kalaui, are in a eonvent ia California,
while the aon Kalakaua, is attending
a military academy in the eastern
ARMY AT WORK ON
WASHINGTON, February', 23 (As
sociated ress)--AoneuDeeinent.. was
made today at the war department that
T0O.000 rifles have been produced in the
United States ainee April 6, 1917.
A atatement by the ordnance depart
ment says that this is the (treatest
achievement of any country in a sim
ilar period. The statement adda that
200 officers, 80,000 men and 10,000
women are employed in the manufac
ture of rifles and cartridges.
, , in ' .
TO OPEN RAILROAD
STOCKHOLM. February 25 (Asso
ciated Tress) Regular passenger traf
fic soon is to be opened between
(Sweden and Finland over the rout
Stockholm and Raumo. This route il
not only quicker than that via Torneo
but will also give travellers an oppor
tunity to avoid treatment now being
experienced at Torneo from Russian
Ilv sir. Manoa from San FraaHw-o. Feb
ruary I.. . Allies. Miss Irene nates.
V. 1,. Drnham. It. Bird. A. I.. Brown. T.
II. Hiiiklniiliini. -Mrs. T. II. Buckingham.
J. M. BiirKO.viie. I. W. Csuipliell. Mrs. II.
W. ('iniilicll. Ocoriip It. farter. Mrs.
Ororge K. Carlrr, Mr. Klliel K. I'ollliin.
Mssler slier K l minm. mum Harriet I.
Collin, M1k Mary K. Collins. Mrs. K. J.
HsnlelH. C. II. Ilavlilsnn. Mrs. c. II. 1 lav 1(1
win. MIhh I.IIh liuriill, Mr. Kmuiert. Mrs.
Kmnierl. X II. Kvaua. Mrs. K. I. Kvanm
MInh Kratn'Fs Kvans. V. II. KlupatrU-k.
A. W. Folluiisliee. Walter Fobs. MUs Hell
Oaruli li. K. Oaruliii. Jonriih Haydeu. Miss
Marie lli-tlf rllli, Mrs. II. p. Hefferlta. Mlsa
Mnrcari-t lllnd. Arthur W. Hose. W. Hunt,
MIhm KrniM A. Johustou, Miss K. M.. Jones,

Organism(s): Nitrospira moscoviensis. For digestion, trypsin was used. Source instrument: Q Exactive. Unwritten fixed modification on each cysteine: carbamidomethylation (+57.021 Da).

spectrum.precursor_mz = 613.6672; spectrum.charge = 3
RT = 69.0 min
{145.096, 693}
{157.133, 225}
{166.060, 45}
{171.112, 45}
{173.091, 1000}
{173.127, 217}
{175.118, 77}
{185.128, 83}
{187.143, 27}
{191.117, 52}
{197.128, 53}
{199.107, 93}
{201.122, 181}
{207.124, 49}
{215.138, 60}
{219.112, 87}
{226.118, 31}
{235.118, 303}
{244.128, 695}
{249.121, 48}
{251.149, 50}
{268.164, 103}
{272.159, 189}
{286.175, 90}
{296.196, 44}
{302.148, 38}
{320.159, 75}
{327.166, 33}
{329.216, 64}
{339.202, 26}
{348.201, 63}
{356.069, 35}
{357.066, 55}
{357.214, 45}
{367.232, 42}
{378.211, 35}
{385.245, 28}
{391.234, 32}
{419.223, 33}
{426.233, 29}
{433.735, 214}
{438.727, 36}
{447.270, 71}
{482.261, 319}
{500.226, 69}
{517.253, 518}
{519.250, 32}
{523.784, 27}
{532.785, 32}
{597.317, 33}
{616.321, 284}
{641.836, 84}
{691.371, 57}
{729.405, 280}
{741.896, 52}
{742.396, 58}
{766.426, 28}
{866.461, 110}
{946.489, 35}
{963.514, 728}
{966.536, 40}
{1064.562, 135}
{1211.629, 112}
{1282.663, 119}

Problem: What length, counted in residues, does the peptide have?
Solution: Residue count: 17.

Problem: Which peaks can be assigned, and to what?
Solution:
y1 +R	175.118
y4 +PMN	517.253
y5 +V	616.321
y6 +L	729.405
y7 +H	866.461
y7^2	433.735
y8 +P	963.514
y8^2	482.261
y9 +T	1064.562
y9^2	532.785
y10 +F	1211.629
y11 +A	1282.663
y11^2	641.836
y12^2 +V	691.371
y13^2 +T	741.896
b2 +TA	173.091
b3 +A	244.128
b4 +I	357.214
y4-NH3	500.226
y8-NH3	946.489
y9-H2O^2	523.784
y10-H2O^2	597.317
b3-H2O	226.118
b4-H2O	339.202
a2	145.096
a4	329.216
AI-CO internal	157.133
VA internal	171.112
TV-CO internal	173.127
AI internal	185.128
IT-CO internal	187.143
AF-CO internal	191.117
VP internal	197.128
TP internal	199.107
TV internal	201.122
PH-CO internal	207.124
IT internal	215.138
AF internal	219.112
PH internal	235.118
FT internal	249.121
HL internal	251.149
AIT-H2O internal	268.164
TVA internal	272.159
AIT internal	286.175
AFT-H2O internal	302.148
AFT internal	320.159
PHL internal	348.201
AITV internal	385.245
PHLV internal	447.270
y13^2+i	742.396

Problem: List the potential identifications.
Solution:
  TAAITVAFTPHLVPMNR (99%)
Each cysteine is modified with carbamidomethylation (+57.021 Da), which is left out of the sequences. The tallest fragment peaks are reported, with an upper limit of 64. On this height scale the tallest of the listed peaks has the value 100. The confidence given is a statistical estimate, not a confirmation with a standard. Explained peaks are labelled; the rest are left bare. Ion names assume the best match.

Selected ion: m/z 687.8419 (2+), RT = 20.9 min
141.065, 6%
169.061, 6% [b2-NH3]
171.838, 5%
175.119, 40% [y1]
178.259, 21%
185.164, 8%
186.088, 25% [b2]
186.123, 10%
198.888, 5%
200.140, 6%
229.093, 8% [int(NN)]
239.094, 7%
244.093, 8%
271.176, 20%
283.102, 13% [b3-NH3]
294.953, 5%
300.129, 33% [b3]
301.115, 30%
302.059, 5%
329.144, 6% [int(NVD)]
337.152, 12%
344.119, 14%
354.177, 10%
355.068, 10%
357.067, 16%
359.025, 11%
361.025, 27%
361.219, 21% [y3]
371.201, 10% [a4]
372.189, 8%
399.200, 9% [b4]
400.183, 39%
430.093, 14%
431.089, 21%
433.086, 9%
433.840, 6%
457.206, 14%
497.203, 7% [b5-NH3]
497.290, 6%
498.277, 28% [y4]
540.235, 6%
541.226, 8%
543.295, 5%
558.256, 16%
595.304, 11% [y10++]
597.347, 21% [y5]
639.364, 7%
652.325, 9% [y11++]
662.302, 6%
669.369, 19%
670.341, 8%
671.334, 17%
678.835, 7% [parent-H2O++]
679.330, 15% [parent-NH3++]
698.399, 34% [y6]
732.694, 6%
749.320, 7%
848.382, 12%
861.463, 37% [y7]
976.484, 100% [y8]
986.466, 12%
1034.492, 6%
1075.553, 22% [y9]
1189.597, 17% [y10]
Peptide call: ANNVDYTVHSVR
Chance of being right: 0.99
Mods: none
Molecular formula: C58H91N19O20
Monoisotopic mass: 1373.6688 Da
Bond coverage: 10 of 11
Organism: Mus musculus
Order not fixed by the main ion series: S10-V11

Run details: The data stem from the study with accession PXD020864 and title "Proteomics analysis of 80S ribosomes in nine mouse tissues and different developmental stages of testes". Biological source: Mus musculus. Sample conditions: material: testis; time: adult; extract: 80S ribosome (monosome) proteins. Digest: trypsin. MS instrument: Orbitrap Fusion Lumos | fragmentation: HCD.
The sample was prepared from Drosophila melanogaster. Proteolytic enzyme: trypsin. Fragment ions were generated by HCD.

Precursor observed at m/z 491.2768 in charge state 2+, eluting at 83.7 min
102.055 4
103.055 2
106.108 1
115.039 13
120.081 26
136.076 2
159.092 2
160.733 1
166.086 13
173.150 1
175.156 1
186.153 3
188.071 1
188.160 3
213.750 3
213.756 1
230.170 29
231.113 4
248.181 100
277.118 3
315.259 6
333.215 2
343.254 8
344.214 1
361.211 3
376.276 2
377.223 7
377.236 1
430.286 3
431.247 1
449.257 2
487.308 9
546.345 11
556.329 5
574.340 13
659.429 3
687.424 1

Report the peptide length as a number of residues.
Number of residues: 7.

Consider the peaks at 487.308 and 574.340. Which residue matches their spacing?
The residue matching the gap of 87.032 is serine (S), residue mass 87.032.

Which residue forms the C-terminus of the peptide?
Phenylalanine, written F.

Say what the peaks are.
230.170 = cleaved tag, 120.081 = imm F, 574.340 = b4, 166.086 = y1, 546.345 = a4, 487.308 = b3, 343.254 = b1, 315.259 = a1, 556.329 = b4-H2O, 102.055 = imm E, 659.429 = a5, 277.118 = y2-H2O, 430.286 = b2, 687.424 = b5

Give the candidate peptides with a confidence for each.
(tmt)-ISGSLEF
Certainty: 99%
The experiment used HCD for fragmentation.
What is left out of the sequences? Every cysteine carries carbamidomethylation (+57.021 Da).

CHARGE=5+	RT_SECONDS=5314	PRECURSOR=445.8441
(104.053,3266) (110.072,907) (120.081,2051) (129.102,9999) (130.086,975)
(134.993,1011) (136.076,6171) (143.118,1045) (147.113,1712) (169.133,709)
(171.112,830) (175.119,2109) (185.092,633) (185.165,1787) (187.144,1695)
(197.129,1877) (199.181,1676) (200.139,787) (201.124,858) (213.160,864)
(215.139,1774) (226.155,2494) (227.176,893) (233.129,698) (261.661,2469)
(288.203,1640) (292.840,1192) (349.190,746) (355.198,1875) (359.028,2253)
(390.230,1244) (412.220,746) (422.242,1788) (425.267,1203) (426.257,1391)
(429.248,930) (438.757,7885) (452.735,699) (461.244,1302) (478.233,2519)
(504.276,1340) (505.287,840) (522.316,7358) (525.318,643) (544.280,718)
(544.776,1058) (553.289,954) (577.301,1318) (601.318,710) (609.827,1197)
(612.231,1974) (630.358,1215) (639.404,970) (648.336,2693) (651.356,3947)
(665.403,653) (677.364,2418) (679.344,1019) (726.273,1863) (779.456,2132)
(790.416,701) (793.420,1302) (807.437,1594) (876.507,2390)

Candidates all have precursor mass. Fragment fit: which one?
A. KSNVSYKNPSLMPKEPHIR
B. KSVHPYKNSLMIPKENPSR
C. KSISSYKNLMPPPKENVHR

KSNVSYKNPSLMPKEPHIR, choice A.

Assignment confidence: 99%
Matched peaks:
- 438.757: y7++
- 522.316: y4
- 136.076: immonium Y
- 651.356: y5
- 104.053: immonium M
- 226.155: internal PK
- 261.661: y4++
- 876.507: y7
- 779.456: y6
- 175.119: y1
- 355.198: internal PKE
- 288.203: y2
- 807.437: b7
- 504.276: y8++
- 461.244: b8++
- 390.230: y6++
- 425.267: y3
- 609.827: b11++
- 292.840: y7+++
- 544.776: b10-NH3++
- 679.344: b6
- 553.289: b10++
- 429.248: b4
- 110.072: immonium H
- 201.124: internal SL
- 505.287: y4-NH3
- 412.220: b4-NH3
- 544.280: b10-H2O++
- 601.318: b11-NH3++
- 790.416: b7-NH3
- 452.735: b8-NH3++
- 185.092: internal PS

Mrs. II I. Kaue, Mlsa II; L. Krefe. Will
In in K. I.enliHrt. Master John W. Madden.
Mrs. Joliu Mmlilen. Mra. F. K. Mar. K.
P Meyers. Mrs. K. I. Meyers. F. B. Uomu
er, Mrs. Kva Olsen, Mlsa Dorothy (linen.
MImn Kleanor I'aytun. Al. Pluff. c I. Key
ih.IiIh. Mrs. C. I). Iteynnlds. Mlsa Kdltb
Hire, lleury J. Uli-b, Mr. Hi-jurr t. Itlili.
M 1km Marlon Kolllns. A. Kothaelillil. Mrs.
A. Itntlim-litlil. Maater Hurry Kothsehltd.
Master A. KotliwIilKI. Master John Hotha
lillil. A. I Hbortt. Mra. A. I. Kliortt. Mra
Frank Hparka. Hay Tompkins, Mrs. Hay
Tompkins. Mrs. F.. A. Turner. Mlsa Julia
Vascain-elleH. K. K. Walker. Mrs. K. K
Walker, All.i-rt Walerlniiiiw, Mra. A. Will
Ilv str Manna Kea. February "JH.
FHOM HAWAII J. F. A Torn. Frank
llorniuK. I' l.yi'iiricua. Mr. and Mrs. C. II.
Jeniilnux. Mr. ami Mrs. J. K. Onalon. Mrs,
It. F. 1'iirlln forter. 1 A. Yeonisns. W. I.
Nolan. MIhm llarlkn Ikeda. Mra. W. t'ahlll
and rhllil. Maater J. II. Morton, i. HiNld.
Mr. and Mra. N. Little. W. II auto, U Ii.
Ntewart. Miss n. IHitran. Monea lHlraa,
F. A. Itlexe. Ilsurae Wolf. K. W. BurKeHH.
II. W. M. Mlat. Mm. A. I.. Kyle. K. J
Carlln. MIhm Mnry Walkl. Muw Ulllau Wai
lanl, Charlea- I.ela, I'. K. Wslhe, ClHtnc
Kea, (I. 11. llanteu. J. II. I Hurl. II. Yaas
kula. II I.. Hoi nl el n, Mra. M. Mahelona, M
FHOM MAt l Mr. and Mrs. Frank K.
Baldwin. A. W. Collins. WUIlam Walab.
I.. It. TlinnionM, Ben Kalelinakslll. '. Moa-
Kawlr. J. II. I lea a. Mrs. Webber. Mlaa M
I'Ujlgula. H. Ilaga. N. Takakuwa.
Bv str. Uovernor for Han Franelaco, Feb
ruary '-''I William H. A ult. II. Ayrton. J.
Brown. Mrs. J. Brown. T. I. Bush. Walter
BrldKes. F. C. Clark, Maj. F. C. Clinton,
Mi-h. t. M. Clinton, anil two chllrtreu, 0
Cllnih. Mlsa II. CiiutniluK. Mra. 1.. O
riniluiiieH and Infant, ('apt. II ( Havles,
II. r.. llavlH. Miss M. Dillon. K. I .
KnreldHoii. Mr. K. C. Knvolilnon, W. I.
KiikIIhIi. Mrs. W. I. KnIUh. J. K Klllot,
Mrs. .1 K. Klllot. K. K. Flynn. Cbas. Forlws
J K. Iluey. Tlioniua II tine. Miss Dors
llarkeim-ler. Mrn. B. Ilerllhy. Mra. B
Kemp. .M A. Kuo'k. Mra. M .A. Knmk
uii'l two I'lillilren. Miss A. Knotk. J. A
Keuueilv. Capl. C. W. litlmer. C. leater,
Cyril Minnie. II. MiCiirrUtou. Mlsa K. tie-
Kirov. W V. Mi.Ihii. A. Nlelaon, Mra. A
Mt-lMHi. Cant. II. I). NIIhoii. Mra. B. Park
hoii. W I'l.-rre. W. II. Palmer, Mlas M
I'a.vter. II Hausoni, II. Hlniiiaou, A. Ktor-
niHii. Mra. A. Htorinan and three children,
J H. MtexHit. Mra. j. t ntewart. I. HoalU
Iiik. C. J. HeliroedeJ. Ulaa L. H. Hharer,
MIhn Clara Kouaa. H. Hweenev. Mrs. II.
Hweeney. W. f. Vender Vater. H. W. Weir,
u. ii. nuuace, r. u. n aiuroo.
CORPORATION TAX;: : GOVERJMET JASKS
Great Flood of Cash Expected To
Be Poured Into Internal Rev
enue Office By Local Concerns
With the arrival yesterday of the in
corporation income tax forma, all of
the various forma used la the collec
tion of income tax are now ia , the
hands of the collector of internal rev
enue and from bow on the current of
rash that has been -pouring into the